Trinidad Times Independent, June 25, 2013
A new state law takes effect July 1 that means Colorado landfills can no longer accept electronic waste (e-waste). This means you will no longer be able to dispose of electronic waste along with household trash.
The list of items that can no longer be accepted by the landfill include TVs, computers, monitors, printers, fax machines, laptops, tablets, DVD players, VCRs, radios, stereo equipment, video game consoles and any other electronic devices. For more information, contact the city landfill at 846-2538, the city public works office at 846-9843 ext. 125 or the website of the Colorado Department of Public Heath & Environment (CDPHE) at Colorado.gov/cdphe/ewaste.
The twin ideas behind the ban on e-waste in landfills are recycling and jobs. Information from the website suggests the Electronic Recycling Jobs Act, officially known as Senate Bill 12-133, will create employment opportunities. Recycling sustains 10 jobs per ton of e-waste for every one landfill job, according to the Institute for Local Self-Reliance, a Washington, D.C.-based environmental group founded in 1974. Electronics are made out of valuable, recoverable materials, such as precious metals, copper, and engineered plastics, all of which require considerable energy to process and manufacture. If e-waste can be kept out of landfills and recycled, those valuable materials can be recovered. That means fewer raw materials would need to be extracted, which saves energy and reduces greenhouse gas emissions.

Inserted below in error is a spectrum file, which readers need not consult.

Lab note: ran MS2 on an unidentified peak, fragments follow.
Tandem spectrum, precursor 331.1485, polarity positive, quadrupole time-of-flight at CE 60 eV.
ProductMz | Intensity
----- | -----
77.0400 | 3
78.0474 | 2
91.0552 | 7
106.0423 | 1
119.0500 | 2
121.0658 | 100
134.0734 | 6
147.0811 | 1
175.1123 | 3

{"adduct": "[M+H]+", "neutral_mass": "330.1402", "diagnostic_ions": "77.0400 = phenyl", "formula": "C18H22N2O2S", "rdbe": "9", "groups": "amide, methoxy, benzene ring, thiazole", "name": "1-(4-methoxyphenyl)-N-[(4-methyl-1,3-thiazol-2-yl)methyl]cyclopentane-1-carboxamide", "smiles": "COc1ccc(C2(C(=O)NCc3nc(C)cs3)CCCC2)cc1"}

Many items can still be sent to Colorado landfills, even after the new ban takes effect. Appliances, non-hazardous materials industrial or commercial devices, motor vehicle equipment or any type of telephone may still be discarded in a Colorado landfill after the ban takes effect.
Local government can have an impact on the ban. County commissioners can vote to opt out of the ban if no infrastructure is available or if the county cannot secure a minimum of two collection events per year or a collection facility within the county. Thus far, Las Animas County commissioners have not voted to opt out of the ban, nor do the other factors listed above appear to apply to the county’s landfill situation.